Welcome to the Reading Doctor!
We introduced this service last year and we welcome your questions again in 2021.
Read more about Dr Louise here. Send us your questions for her by emailing us: firstname.lastname@example.org
It’s easy to forget, amidst the chaos, fear and violence of current events, that Afghanistan is also a country of poets and artists, with a rich history and enormous beauty, and that those fleeing their homeland must leave a great deal behind them. These books, while often set amidst the region’s long history of deadly conflict, nevertheless tell very recognisable stories about people’s lives, loves, hopes and dreams.
· An unlikely decades-long friendship develops between a wealthy young boy and the son of his father’s servant in The Kite Runner, the debut novel set in Kabul by Khaled Hosseini.
· The Antigone myth plays out in Kandahar, as an Afghan woman approaches an American military camp to ask for the return of her brother’s body, in The Watch by Joydeep Roy-Bhattacharya.
· Five seemingly unconnected lives from different parts of contemporary Afghanistan form the narrative of Nadeem Aslam’s The Wasted Vigil, demonstrating the complex ties that bind us even amidst violent conflict.
· The politics of Western charity and intervention in war-ravaged Afghanistan is the backdrop for Allure of Deceit by Susan Froetschel, in which suspicions of fraud and murder follow the mysterious disappearance of a group of aid workers.
· The ascendancy of the Taliban makes pleasure a deadly sin and death routine, changing lives and shattering dreams in Swallows of Kabul, by Algerian writer Yasmina Khadra.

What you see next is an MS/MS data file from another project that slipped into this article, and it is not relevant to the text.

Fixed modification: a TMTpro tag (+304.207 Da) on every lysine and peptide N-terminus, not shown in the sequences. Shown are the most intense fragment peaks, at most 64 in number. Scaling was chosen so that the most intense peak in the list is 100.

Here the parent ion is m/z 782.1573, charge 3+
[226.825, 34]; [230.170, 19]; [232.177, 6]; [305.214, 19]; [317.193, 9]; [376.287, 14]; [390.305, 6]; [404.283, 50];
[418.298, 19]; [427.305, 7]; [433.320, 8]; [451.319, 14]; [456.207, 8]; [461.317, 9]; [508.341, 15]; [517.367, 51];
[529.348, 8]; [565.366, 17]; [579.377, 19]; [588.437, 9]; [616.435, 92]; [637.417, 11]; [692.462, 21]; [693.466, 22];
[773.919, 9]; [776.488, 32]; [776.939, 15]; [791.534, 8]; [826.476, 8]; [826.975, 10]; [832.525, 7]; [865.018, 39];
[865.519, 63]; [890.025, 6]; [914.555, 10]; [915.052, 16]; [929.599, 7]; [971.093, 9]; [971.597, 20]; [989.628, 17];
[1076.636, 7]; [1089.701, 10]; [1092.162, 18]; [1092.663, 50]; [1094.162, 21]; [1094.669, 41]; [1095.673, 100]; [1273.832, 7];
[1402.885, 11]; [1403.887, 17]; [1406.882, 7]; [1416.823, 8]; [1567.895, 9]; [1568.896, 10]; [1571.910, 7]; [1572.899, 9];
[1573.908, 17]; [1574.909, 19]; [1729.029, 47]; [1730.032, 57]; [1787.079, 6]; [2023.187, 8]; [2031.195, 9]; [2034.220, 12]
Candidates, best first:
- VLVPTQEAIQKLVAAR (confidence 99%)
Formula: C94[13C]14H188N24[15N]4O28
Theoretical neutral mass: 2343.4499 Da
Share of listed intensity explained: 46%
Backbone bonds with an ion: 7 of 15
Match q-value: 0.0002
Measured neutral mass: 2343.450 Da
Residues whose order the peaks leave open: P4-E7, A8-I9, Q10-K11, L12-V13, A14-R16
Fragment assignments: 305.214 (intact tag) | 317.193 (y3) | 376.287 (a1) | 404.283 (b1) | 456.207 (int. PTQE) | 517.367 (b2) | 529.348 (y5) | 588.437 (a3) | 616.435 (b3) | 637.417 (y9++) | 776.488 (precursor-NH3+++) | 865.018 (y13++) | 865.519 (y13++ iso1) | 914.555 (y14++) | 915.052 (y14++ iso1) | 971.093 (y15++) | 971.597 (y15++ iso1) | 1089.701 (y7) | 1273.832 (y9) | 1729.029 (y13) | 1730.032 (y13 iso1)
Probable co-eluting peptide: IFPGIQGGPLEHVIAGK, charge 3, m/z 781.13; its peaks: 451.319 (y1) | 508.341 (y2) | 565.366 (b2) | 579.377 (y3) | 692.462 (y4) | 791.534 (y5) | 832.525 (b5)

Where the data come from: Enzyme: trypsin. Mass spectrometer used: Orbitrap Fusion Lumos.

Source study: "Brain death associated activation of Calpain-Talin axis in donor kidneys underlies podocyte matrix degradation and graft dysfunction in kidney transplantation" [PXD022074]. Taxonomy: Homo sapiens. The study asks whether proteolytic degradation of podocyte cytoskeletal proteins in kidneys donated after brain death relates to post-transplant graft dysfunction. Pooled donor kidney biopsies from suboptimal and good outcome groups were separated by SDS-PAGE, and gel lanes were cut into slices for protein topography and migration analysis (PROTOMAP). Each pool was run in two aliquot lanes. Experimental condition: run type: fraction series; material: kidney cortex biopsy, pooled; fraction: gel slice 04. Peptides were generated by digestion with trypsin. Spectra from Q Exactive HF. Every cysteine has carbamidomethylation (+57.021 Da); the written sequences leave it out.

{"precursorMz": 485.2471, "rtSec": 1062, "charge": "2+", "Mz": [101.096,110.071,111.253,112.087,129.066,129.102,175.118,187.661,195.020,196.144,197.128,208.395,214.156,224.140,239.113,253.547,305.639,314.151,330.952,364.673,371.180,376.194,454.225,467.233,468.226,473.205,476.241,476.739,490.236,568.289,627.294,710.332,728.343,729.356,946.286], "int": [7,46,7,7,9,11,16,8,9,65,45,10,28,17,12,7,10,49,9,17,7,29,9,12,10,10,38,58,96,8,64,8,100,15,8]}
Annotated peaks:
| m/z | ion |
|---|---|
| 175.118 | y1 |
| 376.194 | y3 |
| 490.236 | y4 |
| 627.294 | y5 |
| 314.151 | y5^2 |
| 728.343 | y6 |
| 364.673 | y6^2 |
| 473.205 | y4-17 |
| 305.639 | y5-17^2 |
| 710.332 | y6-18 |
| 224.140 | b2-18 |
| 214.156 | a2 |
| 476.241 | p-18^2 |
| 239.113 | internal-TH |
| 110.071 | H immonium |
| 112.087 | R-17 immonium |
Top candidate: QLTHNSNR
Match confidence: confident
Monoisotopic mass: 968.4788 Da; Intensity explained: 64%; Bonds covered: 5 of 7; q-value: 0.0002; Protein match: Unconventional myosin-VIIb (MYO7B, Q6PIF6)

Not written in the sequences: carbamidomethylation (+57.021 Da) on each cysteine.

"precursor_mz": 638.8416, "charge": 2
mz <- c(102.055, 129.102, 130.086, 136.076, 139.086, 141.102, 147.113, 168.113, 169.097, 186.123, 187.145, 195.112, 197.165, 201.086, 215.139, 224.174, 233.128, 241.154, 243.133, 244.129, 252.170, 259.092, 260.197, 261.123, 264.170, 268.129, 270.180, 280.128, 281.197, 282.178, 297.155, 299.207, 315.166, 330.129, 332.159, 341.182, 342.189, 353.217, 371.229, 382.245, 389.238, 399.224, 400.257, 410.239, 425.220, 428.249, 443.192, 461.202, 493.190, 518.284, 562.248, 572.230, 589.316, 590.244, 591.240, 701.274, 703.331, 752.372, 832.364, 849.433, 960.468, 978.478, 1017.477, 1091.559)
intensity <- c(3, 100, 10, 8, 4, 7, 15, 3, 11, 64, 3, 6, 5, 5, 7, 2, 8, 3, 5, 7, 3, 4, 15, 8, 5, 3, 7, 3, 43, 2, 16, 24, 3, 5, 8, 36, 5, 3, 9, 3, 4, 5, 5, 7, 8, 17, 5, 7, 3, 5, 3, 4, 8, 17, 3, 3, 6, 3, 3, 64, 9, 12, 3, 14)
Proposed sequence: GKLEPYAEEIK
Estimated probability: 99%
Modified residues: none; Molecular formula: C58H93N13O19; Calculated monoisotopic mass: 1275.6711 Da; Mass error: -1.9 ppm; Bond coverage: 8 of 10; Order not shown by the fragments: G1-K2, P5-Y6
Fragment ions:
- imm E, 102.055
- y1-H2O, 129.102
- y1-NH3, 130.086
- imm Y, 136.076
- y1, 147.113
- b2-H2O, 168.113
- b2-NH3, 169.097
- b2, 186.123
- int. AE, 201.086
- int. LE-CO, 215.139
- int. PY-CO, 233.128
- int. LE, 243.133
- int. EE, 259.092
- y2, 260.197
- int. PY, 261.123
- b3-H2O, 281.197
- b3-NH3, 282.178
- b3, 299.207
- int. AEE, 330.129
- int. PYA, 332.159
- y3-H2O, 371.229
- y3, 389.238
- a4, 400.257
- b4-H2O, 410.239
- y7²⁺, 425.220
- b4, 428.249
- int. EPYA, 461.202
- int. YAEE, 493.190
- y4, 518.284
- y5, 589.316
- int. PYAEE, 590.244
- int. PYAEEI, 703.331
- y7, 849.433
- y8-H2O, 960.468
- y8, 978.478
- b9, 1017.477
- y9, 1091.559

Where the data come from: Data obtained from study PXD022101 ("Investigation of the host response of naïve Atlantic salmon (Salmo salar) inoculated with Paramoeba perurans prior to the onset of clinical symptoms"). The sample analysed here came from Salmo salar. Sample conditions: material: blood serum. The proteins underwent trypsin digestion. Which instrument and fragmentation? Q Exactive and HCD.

· Norwegian journalist Åsne Seierstad entered Afghanistan a fortnight after the 9/11 attacks and lived with a bookseller and his family for three months; The Bookseller of Kabul is a fictionalised account of what she saw of everyday life in a war zone.
· A short story by Rudyard Kipling, The Man Who Would Be King describes two dodgy British adventurers from British India who set themselves up as kings of Kafiristan, a remote part of Afghanistan.
· Set in Kabul in 2007, The Pearl that Broke its Shell by Nadia Hashimi tells the story of Rahima, who adopts the ancient practice of bacha posh – allowing her to dress and be treated as a boy until she reaches the age of marriage – to open up the world to her and her sisters.
· A middle-class Pakistani boy joins the mujahideen to fight against the occupying Soviet forces in neighbouring Afghanistan in Sikander, by M Salahuddin Khan, all the while dreaming of a life in America.